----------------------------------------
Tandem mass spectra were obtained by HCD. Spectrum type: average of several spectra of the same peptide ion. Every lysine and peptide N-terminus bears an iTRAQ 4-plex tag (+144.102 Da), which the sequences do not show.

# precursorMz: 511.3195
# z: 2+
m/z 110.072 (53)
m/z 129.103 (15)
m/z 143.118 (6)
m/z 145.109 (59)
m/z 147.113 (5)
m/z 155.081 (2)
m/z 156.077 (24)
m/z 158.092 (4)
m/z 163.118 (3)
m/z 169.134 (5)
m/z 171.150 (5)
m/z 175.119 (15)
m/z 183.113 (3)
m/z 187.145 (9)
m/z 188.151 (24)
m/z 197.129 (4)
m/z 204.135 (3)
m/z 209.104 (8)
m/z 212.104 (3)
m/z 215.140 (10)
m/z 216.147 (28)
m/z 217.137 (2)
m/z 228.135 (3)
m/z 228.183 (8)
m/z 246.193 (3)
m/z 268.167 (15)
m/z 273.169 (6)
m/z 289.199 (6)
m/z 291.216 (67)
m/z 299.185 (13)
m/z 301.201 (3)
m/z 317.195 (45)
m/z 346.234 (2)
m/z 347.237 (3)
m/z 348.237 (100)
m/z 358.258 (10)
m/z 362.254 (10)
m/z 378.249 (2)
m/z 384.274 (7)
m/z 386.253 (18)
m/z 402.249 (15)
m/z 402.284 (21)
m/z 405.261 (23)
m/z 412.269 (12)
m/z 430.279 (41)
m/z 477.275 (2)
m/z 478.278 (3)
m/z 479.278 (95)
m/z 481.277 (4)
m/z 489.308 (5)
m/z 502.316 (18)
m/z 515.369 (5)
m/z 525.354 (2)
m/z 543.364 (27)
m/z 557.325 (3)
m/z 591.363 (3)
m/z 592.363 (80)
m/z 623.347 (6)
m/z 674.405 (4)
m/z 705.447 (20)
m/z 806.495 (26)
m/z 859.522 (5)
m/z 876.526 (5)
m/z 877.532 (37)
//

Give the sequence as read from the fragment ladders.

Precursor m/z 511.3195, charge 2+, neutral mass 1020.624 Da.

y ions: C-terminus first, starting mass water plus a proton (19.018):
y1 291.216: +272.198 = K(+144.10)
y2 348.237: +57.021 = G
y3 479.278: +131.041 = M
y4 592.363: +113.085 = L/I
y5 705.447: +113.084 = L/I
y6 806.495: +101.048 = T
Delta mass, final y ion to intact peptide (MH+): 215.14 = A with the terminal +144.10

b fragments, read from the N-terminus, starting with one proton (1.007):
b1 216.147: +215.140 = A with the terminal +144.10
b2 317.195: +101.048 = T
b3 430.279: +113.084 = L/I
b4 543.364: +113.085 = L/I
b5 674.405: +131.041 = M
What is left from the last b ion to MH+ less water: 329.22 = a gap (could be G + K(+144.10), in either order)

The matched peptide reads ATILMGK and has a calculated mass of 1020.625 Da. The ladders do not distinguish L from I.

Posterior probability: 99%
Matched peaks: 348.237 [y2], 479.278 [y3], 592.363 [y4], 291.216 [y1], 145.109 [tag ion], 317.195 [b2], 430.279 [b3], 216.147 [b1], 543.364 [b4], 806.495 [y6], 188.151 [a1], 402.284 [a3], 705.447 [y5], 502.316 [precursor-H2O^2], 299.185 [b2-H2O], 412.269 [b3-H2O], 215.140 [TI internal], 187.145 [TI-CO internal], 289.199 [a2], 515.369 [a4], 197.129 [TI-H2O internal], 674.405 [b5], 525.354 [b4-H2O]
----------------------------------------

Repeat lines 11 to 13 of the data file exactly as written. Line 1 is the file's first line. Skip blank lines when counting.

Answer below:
m/z 158.092 (4)
m/z 163.118 (3)
m/z 169.134 (5)